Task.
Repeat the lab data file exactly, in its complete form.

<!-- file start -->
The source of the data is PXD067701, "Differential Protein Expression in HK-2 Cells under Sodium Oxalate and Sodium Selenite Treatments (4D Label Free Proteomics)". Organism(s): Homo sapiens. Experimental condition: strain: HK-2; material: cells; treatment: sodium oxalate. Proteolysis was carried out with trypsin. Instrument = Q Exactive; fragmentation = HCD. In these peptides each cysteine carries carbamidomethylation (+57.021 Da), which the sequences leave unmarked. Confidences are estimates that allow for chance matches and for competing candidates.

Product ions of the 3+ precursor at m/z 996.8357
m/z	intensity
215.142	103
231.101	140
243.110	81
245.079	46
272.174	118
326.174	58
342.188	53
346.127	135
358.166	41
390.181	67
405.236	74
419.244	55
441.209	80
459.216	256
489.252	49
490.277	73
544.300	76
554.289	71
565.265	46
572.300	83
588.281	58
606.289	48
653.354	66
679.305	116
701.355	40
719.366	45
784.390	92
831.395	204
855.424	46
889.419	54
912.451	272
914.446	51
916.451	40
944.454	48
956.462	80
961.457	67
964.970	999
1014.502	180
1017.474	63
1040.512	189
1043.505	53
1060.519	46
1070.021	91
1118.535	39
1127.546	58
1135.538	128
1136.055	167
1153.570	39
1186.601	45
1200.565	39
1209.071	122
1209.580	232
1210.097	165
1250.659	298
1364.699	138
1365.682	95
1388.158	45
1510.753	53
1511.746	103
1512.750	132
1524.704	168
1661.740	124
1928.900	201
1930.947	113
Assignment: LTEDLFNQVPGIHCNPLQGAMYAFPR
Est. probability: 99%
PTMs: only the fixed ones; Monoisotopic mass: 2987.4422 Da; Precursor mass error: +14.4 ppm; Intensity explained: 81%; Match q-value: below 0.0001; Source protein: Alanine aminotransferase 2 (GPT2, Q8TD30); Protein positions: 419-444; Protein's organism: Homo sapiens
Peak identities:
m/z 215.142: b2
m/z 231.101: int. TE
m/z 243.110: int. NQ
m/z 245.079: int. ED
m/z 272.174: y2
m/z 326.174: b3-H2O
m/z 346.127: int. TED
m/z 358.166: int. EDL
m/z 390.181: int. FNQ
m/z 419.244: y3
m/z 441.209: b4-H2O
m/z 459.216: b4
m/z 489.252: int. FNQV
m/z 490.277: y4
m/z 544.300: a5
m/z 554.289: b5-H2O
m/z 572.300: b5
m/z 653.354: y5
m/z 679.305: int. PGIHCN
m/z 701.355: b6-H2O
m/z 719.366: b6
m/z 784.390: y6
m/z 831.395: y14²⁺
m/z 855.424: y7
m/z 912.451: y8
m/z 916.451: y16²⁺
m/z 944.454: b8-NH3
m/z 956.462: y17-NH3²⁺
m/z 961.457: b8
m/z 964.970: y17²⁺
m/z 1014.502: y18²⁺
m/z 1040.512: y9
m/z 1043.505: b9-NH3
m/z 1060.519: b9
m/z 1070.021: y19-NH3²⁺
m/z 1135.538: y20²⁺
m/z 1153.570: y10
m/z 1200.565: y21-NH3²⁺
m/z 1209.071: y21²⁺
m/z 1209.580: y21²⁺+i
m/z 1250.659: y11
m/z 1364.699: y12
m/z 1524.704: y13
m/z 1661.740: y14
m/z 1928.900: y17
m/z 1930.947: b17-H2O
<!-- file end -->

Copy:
The source of the data is PXD067701, "Differential Protein Expression in HK-2 Cells under Sodium Oxalate and Sodium Selenite Treatments (4D Label Free Proteomics)". Organism(s): Homo sapiens. Experimental condition: strain: HK-2; material: cells; treatment: sodium oxalate. Proteolysis was carried out with trypsin. Instrument = Q Exactive; fragmentation = HCD. In these peptides each cysteine carries carbamidomethylation (+57.021 Da), which the sequences leave unmarked. Confidences are estimates that allow for chance matches and for competing candidates.

Product ions of the 3+ precursor at m/z 996.8357
m/z	intensity
215.142	103
231.101	140
243.110	81
245.079	46
272.174	118
326.174	58
342.188	53
346.127	135
358.166	41
390.181	67
405.236	74
419.244	55
441.209	80
459.216	256
489.252	49
490.277	73
544.300	76
554.289	71
565.265	46
572.300	83
588.281	58
606.289	48
653.354	66
679.305	116
701.355	40
719.366	45
784.390	92
831.395	204
855.424	46
889.419	54
912.451	272
914.446	51
916.451	40
944.454	48
956.462	80
961.457	67
964.970	999
1014.502	180
1017.474	63
1040.512	189
1043.505	53
1060.519	46
1070.021	91
1118.535	39
1127.546	58
1135.538	128
1136.055	167
1153.570	39
1186.601	45
1200.565	39
1209.071	122
1209.580	232
1210.097	165
1250.659	298
1364.699	138
1365.682	95
1388.158	45
1510.753	53
1511.746	103
1512.750	132
1524.704	168
1661.740	124
1928.900	201
1930.947	113
Assignment: LTEDLFNQVPGIHCNPLQGAMYAFPR
Est. probability: 99%
PTMs: only the fixed ones; Monoisotopic mass: 2987.4422 Da; Precursor mass error: +14.4 ppm; Intensity explained: 81%; Match q-value: below 0.0001; Source protein: Alanine aminotransferase 2 (GPT2, Q8TD30); Protein positions: 419-444; Protein's organism: Homo sapiens
Peak identities:
m/z 215.142: b2
m/z 231.101: int. TE
m/z 243.110: int. NQ
m/z 245.079: int. ED
m/z 272.174: y2
m/z 326.174: b3-H2O
m/z 346.127: int. TED
m/z 358.166: int. EDL
m/z 390.181: int. FNQ
m/z 419.244: y3
m/z 441.209: b4-H2O
m/z 459.216: b4
m/z 489.252: int. FNQV
m/z 490.277: y4
m/z 544.300: a5
m/z 554.289: b5-H2O
m/z 572.300: b5
m/z 653.354: y5
m/z 679.305: int. PGIHCN
m/z 701.355: b6-H2O
m/z 719.366: b6
m/z 784.390: y6
m/z 831.395: y14²⁺
m/z 855.424: y7
m/z 912.451: y8
m/z 916.451: y16²⁺
m/z 944.454: b8-NH3
m/z 956.462: y17-NH3²⁺
m/z 961.457: b8
m/z 964.970: y17²⁺
m/z 1014.502: y18²⁺
m/z 1040.512: y9
m/z 1043.505: b9-NH3
m/z 1060.519: b9
m/z 1070.021: y19-NH3²⁺
m/z 1135.538: y20²⁺
m/z 1153.570: y10
m/z 1200.565: y21-NH3²⁺
m/z 1209.071: y21²⁺
m/z 1209.580: y21²⁺+i
m/z 1250.659: y11
m/z 1364.699: y12
m/z 1524.704: y13
m/z 1661.740: y14
m/z 1928.900: y17
m/z 1930.947: b17-H2O